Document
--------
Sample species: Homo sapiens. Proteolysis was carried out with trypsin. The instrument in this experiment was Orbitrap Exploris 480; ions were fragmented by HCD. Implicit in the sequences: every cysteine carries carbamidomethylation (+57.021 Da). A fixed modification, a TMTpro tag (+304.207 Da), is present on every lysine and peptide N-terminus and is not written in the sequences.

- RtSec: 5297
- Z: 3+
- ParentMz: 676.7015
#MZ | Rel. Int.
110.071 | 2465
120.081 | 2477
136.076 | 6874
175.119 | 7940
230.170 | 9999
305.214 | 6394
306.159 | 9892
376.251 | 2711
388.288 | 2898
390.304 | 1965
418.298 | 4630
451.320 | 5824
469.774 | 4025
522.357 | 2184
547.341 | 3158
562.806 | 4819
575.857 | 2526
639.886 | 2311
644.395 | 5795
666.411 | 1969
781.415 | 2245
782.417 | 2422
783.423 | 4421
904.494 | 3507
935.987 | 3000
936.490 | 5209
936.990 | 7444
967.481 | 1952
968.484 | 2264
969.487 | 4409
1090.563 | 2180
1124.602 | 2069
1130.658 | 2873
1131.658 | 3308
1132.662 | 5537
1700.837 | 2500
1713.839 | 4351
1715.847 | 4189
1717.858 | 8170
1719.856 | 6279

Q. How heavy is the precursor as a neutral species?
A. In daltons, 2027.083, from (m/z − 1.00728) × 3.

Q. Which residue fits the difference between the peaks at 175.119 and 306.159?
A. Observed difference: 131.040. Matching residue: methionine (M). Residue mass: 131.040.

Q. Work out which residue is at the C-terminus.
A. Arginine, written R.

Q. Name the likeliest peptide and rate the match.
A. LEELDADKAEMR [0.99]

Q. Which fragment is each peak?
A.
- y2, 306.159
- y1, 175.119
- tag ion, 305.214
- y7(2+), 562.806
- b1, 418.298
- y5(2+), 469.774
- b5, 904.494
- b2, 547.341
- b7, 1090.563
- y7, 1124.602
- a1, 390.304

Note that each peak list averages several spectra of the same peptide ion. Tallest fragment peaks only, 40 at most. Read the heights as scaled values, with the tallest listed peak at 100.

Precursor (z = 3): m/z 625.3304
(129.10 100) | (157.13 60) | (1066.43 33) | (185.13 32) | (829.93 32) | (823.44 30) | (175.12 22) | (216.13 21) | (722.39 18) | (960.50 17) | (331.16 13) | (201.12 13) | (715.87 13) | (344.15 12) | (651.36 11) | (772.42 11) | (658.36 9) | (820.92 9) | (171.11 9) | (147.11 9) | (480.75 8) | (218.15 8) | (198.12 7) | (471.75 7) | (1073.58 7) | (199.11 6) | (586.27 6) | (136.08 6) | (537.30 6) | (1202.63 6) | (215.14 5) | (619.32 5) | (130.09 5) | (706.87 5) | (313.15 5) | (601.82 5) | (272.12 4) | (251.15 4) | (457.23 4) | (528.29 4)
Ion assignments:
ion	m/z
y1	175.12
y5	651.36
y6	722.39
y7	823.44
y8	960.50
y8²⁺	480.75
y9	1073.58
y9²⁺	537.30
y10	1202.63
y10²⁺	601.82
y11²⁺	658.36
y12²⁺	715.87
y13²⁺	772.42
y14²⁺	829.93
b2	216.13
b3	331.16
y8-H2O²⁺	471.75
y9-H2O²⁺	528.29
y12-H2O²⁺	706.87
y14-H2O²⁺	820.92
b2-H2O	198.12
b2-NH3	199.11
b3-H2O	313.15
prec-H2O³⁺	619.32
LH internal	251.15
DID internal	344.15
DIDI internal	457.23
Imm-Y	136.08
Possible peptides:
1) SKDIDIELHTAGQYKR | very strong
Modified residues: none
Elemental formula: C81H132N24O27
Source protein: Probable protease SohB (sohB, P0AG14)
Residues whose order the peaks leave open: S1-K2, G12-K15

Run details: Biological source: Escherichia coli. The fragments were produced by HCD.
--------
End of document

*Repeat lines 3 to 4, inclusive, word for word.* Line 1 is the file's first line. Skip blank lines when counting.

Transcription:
- Z: 3+
- ParentMz: 676.7015